Sunday, September 30, 2012

September Reading Roundup

Where did September go? My plan of leisurely reading the Man Booker Prize longlist sort of fizzled this year for several reasons, and I didn't finish but that's okay.  I'll continue reading them anyway, hopefully finishing before the prize is actually announced.  I'm passing on Nicola Barker and the jury's still out with Will Self but right now I'm smack in the middle of The Teleportation Accident by Ned Beauman and absolutely loving it. It's one of those books where out of nowhere comes a huge laugh now and then.  I'm so in love with this book that when I have to put it down I get positively resentful.  Nancy to Larry: "Dinner? Really? Let's order takeout and you go get it while I finish this chapter."

Summarizing what I did manage to finish in September, I see the following:

The Booker Prize Longlist
The Lighthouse, by Alison Moore

 --- leaving unread so far Philida, by Andre Brink
                  Umbrella, by Will Self
                  The Yips by Nicola Barker, (I'm taking a pass here) 
 --- and halfway through The Teleportation Accident  by Ned Beauman (definitely more later on this one!)

other fiction
 Telegraph Avenue, by Michael Chabon

The Boys of '67: Charlie Company's War in Vietnam, by Andrew Wiest 
--- (very good book, no discussion yet due to time reasons, but coming in the next couple of days)

 crime fiction
odd/weird fiction 

 So that's it for September readingwise; here's the rest of the month's activities:

other book-related stuff:
1) The book group read The Orphan Master's Son, by Adam Johnson and we had one of the best discussions ever.  While many people had problems with the bleakness of this novel, generally we all loved the book. 

 2) Added to the Amazon wishlist this month:
The Hill Bachelors, by William Trevor
North, by Louis Ferdinand-Céline
Dance of the Seagull, by Andrea Camilleri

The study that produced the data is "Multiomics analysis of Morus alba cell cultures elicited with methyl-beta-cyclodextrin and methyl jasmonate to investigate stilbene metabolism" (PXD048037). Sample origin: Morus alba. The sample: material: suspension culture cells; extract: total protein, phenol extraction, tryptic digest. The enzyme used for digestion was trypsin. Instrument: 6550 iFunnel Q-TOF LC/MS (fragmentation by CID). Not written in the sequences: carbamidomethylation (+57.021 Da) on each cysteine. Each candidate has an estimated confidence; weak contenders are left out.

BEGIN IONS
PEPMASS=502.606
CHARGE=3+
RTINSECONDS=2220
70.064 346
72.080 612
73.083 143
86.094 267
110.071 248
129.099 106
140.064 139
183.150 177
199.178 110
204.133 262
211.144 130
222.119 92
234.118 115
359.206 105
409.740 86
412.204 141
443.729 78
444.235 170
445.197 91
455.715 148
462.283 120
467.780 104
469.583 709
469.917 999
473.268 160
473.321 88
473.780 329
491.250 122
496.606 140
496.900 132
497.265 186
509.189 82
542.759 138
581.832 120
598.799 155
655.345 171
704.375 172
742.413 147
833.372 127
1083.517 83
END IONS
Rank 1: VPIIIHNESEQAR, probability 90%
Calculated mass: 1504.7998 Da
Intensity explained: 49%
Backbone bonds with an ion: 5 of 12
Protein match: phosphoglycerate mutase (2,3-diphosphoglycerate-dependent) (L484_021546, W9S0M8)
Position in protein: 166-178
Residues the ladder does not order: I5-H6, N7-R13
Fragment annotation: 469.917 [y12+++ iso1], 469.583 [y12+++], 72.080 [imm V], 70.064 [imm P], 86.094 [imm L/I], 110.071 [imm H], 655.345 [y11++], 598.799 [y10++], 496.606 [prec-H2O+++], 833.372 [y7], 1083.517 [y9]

3) Books bought this month (likely going on the tsukundo pile for a while)
The Talented Mr. Ripley, by Patricia Highsmith
Ripley's Game, by Patricia Highsmith
Ripley Underground, by Patricia Highsmith
Ripley Under Water, by Patricia Highsmith
The Boy who Followed Ripley, by Patricia Highsmith
Literary Outlaw: The Life and Times of William S. Burroughs, by Ted Morgan
The Collini Case, by Ferdinand von Schirach
The Eye Collector, by Sebastian Fitzek
The Barcelona Brothers, by Carlos Zanon
Dr. Brinkley's Tower, by Robert Hough
Back to Blood, by Tom Wolfe (preorder)
Shoot the Piano Player, by David Goodis

4) Currently reading: 
The Teleportation Accident, by Ned Beauman
Chalk Valley, by D.L. Johnstone 
Legacy of Ashes: The History of the CIA, by Tim Weiner

****5) Books I'm giving away this month (to US readers  -- free, I'll pay postage to whoever will give them a home)

1. Zoo Station, by David Downing (paper)
2. Trapeze, by Simon Mawrer  (paper)

(if you want one or both of these, be the first to leave a comment with the book(s) you want.)

that's I'm off to enjoy my Sunday!

Tuesday, September 25, 2012

The Garden of Evening Mists, by Tan Twan Eng

US release:
Weinstein, 2012
352 pp

First and foremost, I would like to thank Ed at Myrmidon for taking pity on me and sending me a copy of Garden of Evening Mists, and I'd like to thank Tan Twan Eng for emailing me and bucking up my spirits when all the pb shop nonsense was going on.   The edition pictured to the left is the US edition; I received the UK edition pictured below:

9781905802494, Myrmidon Books, 2012
I finished the book the week before last, but last week my house was in an uproar and just chaotic over the death of my best friend's mother, so I never got the chance to set down my thoughts about it. Life is starting to settle down again so here we go.

A few years back, Tan Twan Eng's novel The Gift of Rain was longlisted for the Man Booker Prize and I remember thinking how very not cool it was  that it didn't go on to make the shortlist. That was the year that Anne Enright won for her The Gathering, which I didn't really care for; it was also the year I was introduced to the work of Mohsin Hamid (The Reluctant Fundamentalist) and Lloyd Jones (Mister Pip), two authors whose novels I've really come to like.  When I read The Gift of Rain that year, I definitely hoped it wouldn't be the last I saw of its author, so this year I was happily surprised to see his newest on both the Booker longlist and then the shortlist. Frankly, I would have bought it anyway even if it had not made it as a judges' selection.